The researchers, among other things, carried out a study of hiring preferences using different accents. They found that those who spoke with classic Received Pronunciation (RP), the accent traditionally regarded as the standard for British English, carried significantly greater prestige than people with urban working class or ethnic minority accents. In effect, the study concluded that nothing has changed in this respect over the past 50 years.  

The study also found that accent stereotypes affected the perceived ability of someone to perform their job. Again, the same differences existed. Once again (although to a lesser extent), those with RP were regarded as the most competent. 

Accent discrimination is closely related to discrimination based on social class. The Trades Union Congress has for some time been pushing for socio-economic status to become a protected characteristic, contending that this would prevent harassment and discrimination against working-class people. This policy was also featured in the Labour Party’s 2019 general election manifesto. 

These issues are likely to remain prominent in the political discourse concerning future policy on workplace equality. The women and equalities minister, Liz Truss, recently gave a speech that purported to set out the government’s new approach to tackling inequality across the UK. While some of the content of the speech was hugely controversial, it is noteworthy that it clearly referenced both accent discrimination and the need to improve social mobility.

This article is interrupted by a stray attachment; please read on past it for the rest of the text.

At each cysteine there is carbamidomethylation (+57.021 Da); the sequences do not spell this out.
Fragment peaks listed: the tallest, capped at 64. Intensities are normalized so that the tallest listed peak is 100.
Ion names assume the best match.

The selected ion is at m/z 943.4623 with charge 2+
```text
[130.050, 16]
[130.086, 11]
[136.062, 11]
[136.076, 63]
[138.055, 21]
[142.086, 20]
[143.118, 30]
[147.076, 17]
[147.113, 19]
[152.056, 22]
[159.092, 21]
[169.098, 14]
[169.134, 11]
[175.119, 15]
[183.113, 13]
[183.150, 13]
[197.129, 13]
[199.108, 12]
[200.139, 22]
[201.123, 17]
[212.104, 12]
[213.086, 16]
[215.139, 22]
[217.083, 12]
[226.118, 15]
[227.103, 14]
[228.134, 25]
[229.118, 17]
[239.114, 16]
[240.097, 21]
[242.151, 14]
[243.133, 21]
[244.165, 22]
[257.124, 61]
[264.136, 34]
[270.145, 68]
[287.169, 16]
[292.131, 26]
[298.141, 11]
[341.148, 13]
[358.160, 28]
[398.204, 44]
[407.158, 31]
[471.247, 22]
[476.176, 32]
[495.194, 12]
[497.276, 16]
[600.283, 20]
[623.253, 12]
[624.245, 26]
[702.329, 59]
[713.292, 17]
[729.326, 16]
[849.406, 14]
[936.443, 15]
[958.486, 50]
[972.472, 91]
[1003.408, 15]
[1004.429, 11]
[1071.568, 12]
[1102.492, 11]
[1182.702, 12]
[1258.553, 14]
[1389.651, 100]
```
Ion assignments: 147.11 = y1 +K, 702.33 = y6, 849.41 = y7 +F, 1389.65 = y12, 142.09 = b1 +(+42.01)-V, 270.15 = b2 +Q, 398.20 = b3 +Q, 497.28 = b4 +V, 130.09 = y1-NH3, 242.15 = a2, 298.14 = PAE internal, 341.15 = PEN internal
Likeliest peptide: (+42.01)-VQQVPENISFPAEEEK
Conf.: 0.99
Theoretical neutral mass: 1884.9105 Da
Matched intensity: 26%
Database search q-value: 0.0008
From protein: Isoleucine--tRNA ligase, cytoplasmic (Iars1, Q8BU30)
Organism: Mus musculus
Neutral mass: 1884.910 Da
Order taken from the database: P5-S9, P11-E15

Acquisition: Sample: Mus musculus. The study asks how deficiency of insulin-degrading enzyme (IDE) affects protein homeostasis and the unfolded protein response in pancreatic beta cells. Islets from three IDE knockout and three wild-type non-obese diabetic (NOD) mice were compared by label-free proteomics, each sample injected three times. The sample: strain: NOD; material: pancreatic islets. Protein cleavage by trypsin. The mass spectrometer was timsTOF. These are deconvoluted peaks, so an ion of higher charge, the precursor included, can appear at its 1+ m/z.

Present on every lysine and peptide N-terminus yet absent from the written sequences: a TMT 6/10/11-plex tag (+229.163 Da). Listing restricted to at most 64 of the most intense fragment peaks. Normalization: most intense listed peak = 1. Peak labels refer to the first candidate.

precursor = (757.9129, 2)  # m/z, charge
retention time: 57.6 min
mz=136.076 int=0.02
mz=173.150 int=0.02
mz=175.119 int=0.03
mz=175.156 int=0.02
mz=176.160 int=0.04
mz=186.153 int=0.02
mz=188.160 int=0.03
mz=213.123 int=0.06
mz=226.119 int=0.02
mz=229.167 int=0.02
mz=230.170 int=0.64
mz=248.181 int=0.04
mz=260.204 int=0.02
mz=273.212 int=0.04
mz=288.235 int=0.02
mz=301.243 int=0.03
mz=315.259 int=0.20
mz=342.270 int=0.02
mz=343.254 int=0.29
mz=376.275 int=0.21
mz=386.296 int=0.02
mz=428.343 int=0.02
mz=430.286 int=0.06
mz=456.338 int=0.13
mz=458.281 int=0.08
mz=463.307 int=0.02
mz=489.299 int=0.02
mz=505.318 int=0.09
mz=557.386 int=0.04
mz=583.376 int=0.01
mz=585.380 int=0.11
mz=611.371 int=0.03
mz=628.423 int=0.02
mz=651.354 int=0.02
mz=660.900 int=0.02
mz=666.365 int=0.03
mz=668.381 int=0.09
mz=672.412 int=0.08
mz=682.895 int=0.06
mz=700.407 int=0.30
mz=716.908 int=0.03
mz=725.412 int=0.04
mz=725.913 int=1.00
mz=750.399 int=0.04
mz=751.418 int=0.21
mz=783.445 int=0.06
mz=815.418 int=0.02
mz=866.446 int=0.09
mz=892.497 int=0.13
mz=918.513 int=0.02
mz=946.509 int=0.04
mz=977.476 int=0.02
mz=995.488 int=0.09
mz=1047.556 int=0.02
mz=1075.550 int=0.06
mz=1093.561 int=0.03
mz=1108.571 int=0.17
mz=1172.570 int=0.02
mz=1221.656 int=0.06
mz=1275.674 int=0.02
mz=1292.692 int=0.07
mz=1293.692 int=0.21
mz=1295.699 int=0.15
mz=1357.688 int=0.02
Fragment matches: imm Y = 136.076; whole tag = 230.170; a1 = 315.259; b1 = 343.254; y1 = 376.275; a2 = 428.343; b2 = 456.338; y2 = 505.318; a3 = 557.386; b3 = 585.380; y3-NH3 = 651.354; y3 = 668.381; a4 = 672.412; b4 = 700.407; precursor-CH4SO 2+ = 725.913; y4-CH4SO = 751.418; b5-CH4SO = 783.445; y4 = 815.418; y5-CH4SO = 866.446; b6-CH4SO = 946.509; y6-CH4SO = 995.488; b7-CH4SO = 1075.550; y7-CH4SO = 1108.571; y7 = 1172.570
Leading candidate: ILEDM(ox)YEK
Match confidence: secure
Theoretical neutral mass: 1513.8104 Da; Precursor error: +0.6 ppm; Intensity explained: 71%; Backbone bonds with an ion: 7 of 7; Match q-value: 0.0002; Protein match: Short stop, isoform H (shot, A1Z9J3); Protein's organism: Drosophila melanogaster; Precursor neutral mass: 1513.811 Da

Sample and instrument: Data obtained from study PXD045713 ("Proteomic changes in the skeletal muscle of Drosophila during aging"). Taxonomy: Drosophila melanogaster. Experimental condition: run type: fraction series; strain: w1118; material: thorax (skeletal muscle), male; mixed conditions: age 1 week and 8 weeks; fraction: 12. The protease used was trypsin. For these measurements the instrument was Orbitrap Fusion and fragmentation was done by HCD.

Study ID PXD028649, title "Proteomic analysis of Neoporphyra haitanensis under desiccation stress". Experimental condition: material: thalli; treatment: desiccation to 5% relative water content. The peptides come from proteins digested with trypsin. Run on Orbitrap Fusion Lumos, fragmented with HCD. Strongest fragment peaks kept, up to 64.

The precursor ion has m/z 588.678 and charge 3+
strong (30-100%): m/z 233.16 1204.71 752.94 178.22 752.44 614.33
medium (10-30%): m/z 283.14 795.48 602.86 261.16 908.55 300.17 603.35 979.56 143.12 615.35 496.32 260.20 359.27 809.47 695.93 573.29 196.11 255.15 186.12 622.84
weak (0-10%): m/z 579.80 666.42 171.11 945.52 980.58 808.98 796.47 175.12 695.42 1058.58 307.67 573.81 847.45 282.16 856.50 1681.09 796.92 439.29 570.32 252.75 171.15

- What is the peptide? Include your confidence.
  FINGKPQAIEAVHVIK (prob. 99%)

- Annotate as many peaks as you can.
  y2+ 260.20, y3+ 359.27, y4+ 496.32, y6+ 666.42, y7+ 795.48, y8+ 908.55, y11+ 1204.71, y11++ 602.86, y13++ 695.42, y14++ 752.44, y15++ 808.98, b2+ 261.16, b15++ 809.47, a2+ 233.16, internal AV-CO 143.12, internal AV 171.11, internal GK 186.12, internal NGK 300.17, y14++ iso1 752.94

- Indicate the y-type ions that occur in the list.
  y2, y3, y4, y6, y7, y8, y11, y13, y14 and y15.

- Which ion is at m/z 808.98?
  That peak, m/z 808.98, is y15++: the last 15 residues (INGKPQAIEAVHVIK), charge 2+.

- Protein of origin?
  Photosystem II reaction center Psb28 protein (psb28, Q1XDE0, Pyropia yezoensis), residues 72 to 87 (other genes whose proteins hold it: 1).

Although not unlawful, declining someone a job because of their scouse, Brummie, Yorkshire or other accent is arguably just as unfair and illogical as other types of discrimination. It could mean missing out on valuable talent because of something that has no bearing with the candidate’s abilities or potential.

What is codeswitching? 

The term codeswitching was first used to refer to multilingual people changing between different languages, but it has developed over time and taken on a new meaning. According to the Harvard Business Review in 2019, codeswitching has become a term used to describe the practice of changing one’s style of speech, appearance, behaviour and expression in ways that will optimise the comfort of others, in exchange for fair treatment, quality service or employment opportunities. 

To some degree, we all engage in this type of conduct, depending on the professional or social context. Codeswitching is, however, mainly used by marginalised groups and can have negative consequences when it occurs in the workplace. 

This is a complex and nuanced topic, especially for minority ethnic groups. Codeswitching has been described as a survival technique, allowing them to navigate a predominantly white culture. Individuals may also codeswitch on account of social class. For example, an employee with a strong regional accent may alter the way they speak because they perceive that speaking in the Queen’s English will avoid prejudice and afford them more kudos and privilege in the business.